There are two flavors of Firewire; 400 and 800. 800 is faster, but also much more expensive for the Interface you would need to plug your keyboard (or mic or guitar) into. Your Macbook Pro has a Firewire 800 port only (they are a physically smaller jack). If you choose to use a Firewire Interface, just get a "400 to 800" adapter to use the much more economical Firewire 400 Interface. Here is a link to the adapter:




Here is a Firewire Audio Interface as an example of something that would work for you:




Hope that helps....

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The fantom g has a built in usb midi and audio interface that is compatible with you computer. Just use that. One USB cable and you're in. You'll need to install the drivers for the fantom g on your Mac first. Roland has a workshop booklet on their site under support in the fantom g section that will explain it. You can the use GarageBand if you want to record the audio from your fantom when you have finished your songs into the Mac. Or any other application that can record audio, even quicklime x can do it.

The fantom g is very handy as a midi controller/audio interface for your computer!

Roland Fantom G6, D-70, JP-8000, Juno-106, JV-1080, Moog Minitaur, Korg Volca Keys, Yamaha DX-7. TG33, Logic Pro, NI plugs, Arturia plugs etc etc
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You need either a USB Audio Interface to plug your instruments/mic into, or a Firewire Audio Interface.
This is not true. You can use the audio line-in on the MacBook Pro to record audio. It's not the best in the world, but before you start spending money on interfaces you don't understand, you can start with this. What you will probably want is a cable that goes from the 1/4 outs on your Fantom to the 1/8" stereo in on the MacBook. You should be able to find such a cable at Radio Shack or a music store.


Mind you, this will only get the Fantom's audio into your Mac. If the Fantom has a built-in audio interface like Leh173 says, then do what he describes. You may not even have to install drivers. Personally, I would plug the Fantom in via a USB cable and see what you can make work. If it doesn't, then do the drivers like he describes.

"I'm so crazy, I don't know this is impossible! Hoo hoo!" - Daffy Duck


"The good news is that once you start piano you never have to worry about getting laid again. More time to practice!" - MOI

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Most music stores are Mac/MIDI resellers and have specialists working there. Why don't you make an appointment and take your MBP with you? You may find you'll spend less time doing that, than searching for answers on your own - more tailored to your specific needs. If it's cables, software or anything you require, they've got them.


You say you have limited time - this will maximize it.






Here for the gear.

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You don't need to buy more gear. All you really need is the Fantom G and your mac and you have everything you need.


The Fantom's audio interface includes a mic/instrument input, 2 line input, digital input and USB input, so you can record into your voice, guitar etc into Fantom and use the sequencer in the Fantom to write your songs, which is what you want to do, right? Then you can record the Fantoms output via USB to your mac when you want to make a CD, into garageband or whatever app you like that can record. You will need learn a bit how to manage the files, but Garageband might have built in options to make a CD once you have your audio in there.You will need the driver for the Fantom G installed on the mac. Should all come with your Fantom. Check Rolands site for all the resources.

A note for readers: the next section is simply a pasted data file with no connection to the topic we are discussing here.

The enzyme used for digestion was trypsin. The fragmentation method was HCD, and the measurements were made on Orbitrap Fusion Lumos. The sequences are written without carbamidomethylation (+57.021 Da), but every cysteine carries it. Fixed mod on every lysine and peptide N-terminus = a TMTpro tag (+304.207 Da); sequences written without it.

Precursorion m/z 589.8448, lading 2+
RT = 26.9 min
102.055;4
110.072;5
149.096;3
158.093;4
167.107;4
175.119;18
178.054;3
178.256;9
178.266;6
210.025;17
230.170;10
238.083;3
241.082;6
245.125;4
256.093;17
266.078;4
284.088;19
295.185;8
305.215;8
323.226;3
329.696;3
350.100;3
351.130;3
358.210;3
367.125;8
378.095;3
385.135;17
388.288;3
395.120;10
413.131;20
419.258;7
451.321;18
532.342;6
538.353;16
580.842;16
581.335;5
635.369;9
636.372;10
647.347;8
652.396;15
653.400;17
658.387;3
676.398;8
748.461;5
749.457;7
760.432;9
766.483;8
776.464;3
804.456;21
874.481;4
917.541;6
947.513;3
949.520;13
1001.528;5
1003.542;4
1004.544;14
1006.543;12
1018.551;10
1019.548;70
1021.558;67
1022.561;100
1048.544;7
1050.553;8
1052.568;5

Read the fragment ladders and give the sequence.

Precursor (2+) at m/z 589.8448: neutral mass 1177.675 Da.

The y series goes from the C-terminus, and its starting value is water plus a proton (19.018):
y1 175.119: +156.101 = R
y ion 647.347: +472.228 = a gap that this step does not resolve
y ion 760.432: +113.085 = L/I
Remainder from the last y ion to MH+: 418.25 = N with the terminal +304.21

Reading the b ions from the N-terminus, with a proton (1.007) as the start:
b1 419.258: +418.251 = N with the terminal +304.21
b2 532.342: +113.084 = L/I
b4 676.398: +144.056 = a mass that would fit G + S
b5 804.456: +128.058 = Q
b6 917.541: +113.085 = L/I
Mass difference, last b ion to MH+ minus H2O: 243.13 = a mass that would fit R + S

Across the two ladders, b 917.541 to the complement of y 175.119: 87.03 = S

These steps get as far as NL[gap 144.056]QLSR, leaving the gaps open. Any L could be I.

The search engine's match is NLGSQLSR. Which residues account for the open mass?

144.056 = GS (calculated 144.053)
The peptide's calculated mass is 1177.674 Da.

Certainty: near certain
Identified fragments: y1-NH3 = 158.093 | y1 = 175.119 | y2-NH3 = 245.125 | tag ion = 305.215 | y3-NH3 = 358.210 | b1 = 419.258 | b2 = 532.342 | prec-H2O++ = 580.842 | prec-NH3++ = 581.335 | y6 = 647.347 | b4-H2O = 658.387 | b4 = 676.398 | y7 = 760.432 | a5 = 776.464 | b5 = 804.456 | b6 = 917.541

Look for the workshop booklets on this page, they really help!


Also check out




Ed Diaz tutorials for the Fantom G are some of the best!


I would recommend upgrading the RAM in the Fantom to 1 gigabyte if you want to record with it.


The Fantom G can also re-record its own output so you can make final stereo wav/aiff files of your songs on the fantom itself, save them to a USB memory stick on the fantom and then transfer them off the USB stick onto your computer.


The combo of the MacBook Pro and the Fantom G is very, very powerful. There'll be some learning, but you'll be able to do a lot with it.


Roland Fantom G6, D-70, JP-8000, Juno-106, JV-1080, Moog Minitaur, Korg Volca Keys, Yamaha DX-7. TG33, Logic Pro, NI plugs, Arturia plugs etc etc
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That's very interesting that the Fantom will work as an audio interface, if that's the case.


I recommend that you use GarageBand as the master, rather than doing all the work on the Fantom. A computer's graphic interface makes the job a lot easier, and GarageBand is the best program to start multitasking with: it has nearly all the most important features and yet is still very easy to get started on and use. It's definitely good enough to make a great recording with.


I recommend that to start with you record audio from the Fantom using GarageBand, and mix the audio tracks in GarageBand.


Start with an easy song; do NOT start with your magnum opus! You'll learn a lot in the process, so start with something that's easy to play and you know just what you want for the arrangement, with not too many tracks.


Start simple and work up.


At some point, you may find that after recording keyboard tracks from the Fantom, you'd like to revise the part just a little, say, to fix up some timing, or to use a different patch. This is the reason to record MIDI from keyboard to Mac. It takes a few extra steps, but provides a lot of flexibility later. When you're ready to do that, ask on the Apple GB forum how to go about it, if it isn't obvious to you already. (GB didn't support external MIDI instruments, originally. I think I heard that it does now, but you should check.)


Note that GB has built-in software instruments that you might want to use via MIDI. In most cases, the sounds from the Fantom should be better. But give this a try too -- it's a good step before recording MIDI to be rendered using the Fantom's sounds. (A simpler case.)


These days, the reason to use a keyboard workstation is pretty much only if you need to use it live and don't want to bother with the laptop. A computer's big screen is far better for all the task involved with multitrack recording and mixdown. And GB is a heck of a good program.